But, who cares about Net Neutrality, right? The FCC will figure it out (Genachowski at 48, 69, and 108 mins into hearing) and preserve the "status quo" of the "open" Internet. But wait, there's more. Despite the FCC's confidence in its ability to ensure the safety of the open Internet, regretably, the Comcast decision has caused the FCC to rethink critical parts of their Broadband Plan. Even Chairman Rockefeller relents, and recognizes this tragedy (at just the 27 minute mark). The FCC's General Counsel agrees, and, by the 113 minute mark of the Senate hearing, so did Chairman Genachowski.
The thing I just can't reconcile, though, is that--even though the FCC has NEVER classified VoIP as a Title I or Title II service--the Commission has had no problems imposing public safety, and Universal Service contribution obligations on VoIP service providers. A more cynical person might say Comcast has become just another excuse to continue construction . . . because getting it right is more important than getting it done.
Fear, superstition, and action for the sake of preserving existence . . . so what did Comcast change? It doesn't look like much, except maybe making the Winchester Mystery House a little less mysterious . . .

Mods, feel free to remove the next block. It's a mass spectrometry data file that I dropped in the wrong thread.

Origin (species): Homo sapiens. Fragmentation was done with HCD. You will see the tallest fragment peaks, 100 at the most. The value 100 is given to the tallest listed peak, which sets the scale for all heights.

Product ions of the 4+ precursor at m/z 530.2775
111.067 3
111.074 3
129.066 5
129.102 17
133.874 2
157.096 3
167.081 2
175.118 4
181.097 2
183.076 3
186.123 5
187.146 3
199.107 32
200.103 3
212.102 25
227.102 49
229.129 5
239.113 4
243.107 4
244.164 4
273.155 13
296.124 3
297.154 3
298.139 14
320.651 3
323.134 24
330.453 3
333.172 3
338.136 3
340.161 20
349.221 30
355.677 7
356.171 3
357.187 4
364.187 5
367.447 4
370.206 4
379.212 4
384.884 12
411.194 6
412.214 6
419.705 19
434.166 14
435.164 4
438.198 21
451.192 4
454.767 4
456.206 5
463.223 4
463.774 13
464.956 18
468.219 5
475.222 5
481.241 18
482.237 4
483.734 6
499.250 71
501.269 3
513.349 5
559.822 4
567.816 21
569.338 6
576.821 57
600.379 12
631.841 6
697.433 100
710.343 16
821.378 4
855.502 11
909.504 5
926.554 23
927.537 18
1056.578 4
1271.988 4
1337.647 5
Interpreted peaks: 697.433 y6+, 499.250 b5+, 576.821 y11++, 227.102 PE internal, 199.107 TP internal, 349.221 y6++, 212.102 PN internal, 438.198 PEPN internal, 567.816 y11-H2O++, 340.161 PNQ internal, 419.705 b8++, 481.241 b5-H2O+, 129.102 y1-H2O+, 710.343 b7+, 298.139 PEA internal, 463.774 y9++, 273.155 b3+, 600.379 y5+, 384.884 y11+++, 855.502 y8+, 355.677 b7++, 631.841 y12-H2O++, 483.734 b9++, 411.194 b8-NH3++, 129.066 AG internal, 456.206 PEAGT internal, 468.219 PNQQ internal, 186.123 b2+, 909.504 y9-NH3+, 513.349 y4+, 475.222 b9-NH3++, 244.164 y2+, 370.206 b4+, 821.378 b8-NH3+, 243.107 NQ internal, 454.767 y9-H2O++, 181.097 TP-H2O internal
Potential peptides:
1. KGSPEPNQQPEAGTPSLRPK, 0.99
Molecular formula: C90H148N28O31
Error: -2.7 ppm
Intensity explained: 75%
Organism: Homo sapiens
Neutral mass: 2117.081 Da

[End Note: I watched last Wednesday's Senate Oversight Hearing at least 3 times (my penance for not blogging in six weeks). At times, it seemed the Senators were a little harsh on the FCC (albeit, in a theatrical, "Kobuki", "bad cop" kind of way). The House Hearing on the National Broadband Plan on March 25th was, in contrast, a virtual love-fest. On the issue of the National Broadband Plan, I think Congress gave the FCC too broad a mandate to criticize a good faith effort. If they wanted a "real" work plan (See Senator Begich's very good questions around the 88 minute mark), they should have specifically asked for what they wanted. Finally, I really hope the FCC doesn't let Comcast become an excuse, or some other sort of bugaboo, that hinders the expeditious resolution of some badly needed repairs that will set the foundation for further broadband deployment.]